Protecting Tigers

by David Shepherd Wildlife Foundation
Protecting Tigers
Protecting Tigers
Protecting Tigers
Protecting Tigers
Protecting Tigers
Protecting Tigers
Protecting Tigers
Protecting Tigers
Protecting Tigers
Protecting Tigers
Protecting Tigers
Protecting Tigers
Image credit: Arkaprava Ghosh
Image credit: Arkaprava Ghosh

The David Shepherd Wildlife Foundation (DSWF) funds vital anti-poaching and illegal wildlife trade investigations across Assam’s borders to help protect one of the most important tiger populations in the world. Your support of our work is helping on many levels in the fight to secure a safe future for wild tigers.

Since 1950, the world’s population has trebled and mass urbanisation has encroached on even the world’s most wild places. With escalating human populations and shrinking animal habitats, human-wildlife conflicts are becoming more and more frequent.

Over the last year, DSWF has continued its commitment to reducing human wildlife conflict, by funding innovative and tech-based solutions to mitigate dangerous interactions for both people and wildlife, such as tigers.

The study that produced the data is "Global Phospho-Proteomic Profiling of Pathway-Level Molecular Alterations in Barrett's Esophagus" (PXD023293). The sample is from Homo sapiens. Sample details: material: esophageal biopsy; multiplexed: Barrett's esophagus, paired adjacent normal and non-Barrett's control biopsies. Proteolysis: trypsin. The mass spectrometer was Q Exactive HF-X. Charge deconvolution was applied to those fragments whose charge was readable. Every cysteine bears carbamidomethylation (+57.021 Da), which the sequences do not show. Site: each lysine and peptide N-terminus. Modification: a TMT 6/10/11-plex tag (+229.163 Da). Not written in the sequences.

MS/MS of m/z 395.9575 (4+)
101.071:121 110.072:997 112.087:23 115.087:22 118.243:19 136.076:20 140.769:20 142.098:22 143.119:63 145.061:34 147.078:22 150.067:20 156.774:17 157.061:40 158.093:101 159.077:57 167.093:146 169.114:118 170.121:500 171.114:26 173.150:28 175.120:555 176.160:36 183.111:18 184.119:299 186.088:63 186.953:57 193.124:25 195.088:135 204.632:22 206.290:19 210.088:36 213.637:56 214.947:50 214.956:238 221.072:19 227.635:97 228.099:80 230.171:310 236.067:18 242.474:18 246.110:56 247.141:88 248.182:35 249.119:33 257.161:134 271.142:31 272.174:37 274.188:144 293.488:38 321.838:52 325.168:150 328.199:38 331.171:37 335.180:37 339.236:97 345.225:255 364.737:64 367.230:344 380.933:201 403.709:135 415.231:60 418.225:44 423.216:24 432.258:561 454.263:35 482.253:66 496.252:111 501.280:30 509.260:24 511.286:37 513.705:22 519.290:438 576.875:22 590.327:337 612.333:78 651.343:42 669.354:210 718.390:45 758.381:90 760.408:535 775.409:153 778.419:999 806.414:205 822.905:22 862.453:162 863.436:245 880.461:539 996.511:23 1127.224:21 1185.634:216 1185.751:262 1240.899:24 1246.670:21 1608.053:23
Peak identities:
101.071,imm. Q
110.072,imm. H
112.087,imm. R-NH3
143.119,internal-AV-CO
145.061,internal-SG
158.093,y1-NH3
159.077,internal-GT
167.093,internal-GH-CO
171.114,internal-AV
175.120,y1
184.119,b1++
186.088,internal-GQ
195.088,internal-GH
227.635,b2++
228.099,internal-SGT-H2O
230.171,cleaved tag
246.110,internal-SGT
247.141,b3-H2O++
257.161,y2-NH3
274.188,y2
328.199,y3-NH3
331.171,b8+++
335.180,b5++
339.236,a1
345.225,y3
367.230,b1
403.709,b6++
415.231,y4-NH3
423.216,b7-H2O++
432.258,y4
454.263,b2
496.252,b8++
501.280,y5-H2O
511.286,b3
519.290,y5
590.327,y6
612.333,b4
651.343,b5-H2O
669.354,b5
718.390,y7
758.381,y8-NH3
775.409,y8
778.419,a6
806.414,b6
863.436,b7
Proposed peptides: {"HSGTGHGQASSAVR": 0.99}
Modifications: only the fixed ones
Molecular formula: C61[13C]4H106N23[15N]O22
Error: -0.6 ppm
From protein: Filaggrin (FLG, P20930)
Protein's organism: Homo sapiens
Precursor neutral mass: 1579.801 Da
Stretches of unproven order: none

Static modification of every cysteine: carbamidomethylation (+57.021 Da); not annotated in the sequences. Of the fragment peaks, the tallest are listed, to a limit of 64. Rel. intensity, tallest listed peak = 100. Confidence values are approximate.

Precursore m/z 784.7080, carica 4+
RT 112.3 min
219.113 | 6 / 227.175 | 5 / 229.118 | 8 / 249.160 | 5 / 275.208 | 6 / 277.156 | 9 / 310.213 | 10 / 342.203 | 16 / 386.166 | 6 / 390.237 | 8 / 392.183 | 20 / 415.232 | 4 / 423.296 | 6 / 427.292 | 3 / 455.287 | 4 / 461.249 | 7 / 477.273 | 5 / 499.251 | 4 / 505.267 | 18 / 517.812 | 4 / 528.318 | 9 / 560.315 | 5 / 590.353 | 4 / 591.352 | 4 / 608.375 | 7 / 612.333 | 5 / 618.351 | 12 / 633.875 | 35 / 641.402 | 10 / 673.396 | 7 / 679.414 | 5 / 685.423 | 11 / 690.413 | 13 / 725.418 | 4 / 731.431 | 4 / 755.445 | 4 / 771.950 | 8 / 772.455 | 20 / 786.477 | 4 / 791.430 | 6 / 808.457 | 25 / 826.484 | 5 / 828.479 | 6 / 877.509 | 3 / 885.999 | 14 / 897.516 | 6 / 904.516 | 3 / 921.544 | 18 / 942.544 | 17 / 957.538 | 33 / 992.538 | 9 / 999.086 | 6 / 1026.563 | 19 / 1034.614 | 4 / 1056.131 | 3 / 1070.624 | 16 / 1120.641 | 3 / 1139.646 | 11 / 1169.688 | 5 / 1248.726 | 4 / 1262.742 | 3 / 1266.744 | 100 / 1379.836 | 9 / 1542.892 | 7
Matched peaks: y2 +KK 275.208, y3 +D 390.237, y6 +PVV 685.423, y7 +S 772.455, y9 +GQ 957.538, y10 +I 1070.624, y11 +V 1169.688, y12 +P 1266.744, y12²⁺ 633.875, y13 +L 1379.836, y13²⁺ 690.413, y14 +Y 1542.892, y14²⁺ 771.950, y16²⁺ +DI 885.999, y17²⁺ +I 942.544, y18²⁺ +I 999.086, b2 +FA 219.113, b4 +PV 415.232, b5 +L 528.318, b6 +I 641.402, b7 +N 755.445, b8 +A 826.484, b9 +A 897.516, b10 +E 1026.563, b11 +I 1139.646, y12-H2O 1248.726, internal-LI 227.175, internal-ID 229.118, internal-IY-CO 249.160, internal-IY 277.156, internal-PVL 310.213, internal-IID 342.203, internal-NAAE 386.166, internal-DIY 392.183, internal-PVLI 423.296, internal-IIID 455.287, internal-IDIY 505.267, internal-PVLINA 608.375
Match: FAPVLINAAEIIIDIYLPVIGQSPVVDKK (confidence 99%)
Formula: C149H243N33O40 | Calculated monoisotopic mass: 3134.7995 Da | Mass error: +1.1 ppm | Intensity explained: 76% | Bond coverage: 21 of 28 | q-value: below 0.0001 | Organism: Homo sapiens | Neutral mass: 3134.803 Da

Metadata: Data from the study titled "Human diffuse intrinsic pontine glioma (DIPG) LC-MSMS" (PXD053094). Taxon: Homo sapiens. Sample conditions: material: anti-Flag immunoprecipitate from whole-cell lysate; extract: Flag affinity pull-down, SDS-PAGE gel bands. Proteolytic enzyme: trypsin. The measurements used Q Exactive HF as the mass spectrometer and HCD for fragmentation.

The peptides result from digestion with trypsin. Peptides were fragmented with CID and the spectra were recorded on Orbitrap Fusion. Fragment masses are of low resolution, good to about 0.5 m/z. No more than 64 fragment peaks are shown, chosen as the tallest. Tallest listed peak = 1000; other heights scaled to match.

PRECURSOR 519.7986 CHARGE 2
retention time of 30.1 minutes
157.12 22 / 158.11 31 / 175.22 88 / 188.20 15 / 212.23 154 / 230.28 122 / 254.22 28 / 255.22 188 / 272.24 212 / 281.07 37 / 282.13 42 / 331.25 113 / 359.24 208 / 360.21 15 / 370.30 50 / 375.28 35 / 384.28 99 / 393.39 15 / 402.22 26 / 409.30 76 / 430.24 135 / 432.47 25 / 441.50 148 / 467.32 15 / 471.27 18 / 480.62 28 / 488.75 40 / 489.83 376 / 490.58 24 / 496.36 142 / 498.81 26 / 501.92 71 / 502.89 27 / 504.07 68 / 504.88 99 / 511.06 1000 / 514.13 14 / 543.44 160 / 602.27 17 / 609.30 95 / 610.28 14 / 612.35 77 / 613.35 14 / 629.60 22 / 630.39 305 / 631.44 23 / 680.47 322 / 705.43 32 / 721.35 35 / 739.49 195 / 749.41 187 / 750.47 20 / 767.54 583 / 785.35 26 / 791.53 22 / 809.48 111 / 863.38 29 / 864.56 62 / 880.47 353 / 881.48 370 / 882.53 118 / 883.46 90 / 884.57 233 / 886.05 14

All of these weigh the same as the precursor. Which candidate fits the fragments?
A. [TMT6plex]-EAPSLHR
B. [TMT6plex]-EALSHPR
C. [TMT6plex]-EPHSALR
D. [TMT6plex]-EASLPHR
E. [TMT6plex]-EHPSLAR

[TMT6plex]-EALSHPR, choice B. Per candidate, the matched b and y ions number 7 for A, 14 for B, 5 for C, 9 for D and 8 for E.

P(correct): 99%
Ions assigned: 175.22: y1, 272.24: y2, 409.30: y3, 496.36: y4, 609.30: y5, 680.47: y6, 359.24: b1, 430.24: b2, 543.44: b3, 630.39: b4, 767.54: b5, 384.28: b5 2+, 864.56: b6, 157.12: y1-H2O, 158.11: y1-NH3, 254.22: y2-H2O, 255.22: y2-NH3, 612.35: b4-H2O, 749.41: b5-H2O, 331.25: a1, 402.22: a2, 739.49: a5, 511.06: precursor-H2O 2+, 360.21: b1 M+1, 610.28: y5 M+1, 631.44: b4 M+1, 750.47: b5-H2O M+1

In India, DSWF has helped fund a new wildlife mitigation mobile phone app, to reduce human wildlife conflict. The Wild Watch app was successfully tested earlier this year and is now being implemented.

DSWF was also proud to launch an initial study into road traffic accidents involving large scale wildlife deaths, to better inform and prevent these unnecessary incidences.

With your support DSWF has also funded two day-long workshops for district police on the illegal wildlife trade. This should help officers handle wildlife crime in a more positive way and highlight the need for more concerted efforts to check wildlife crime, such as tiger poaching and the trade in illegal tiger parts.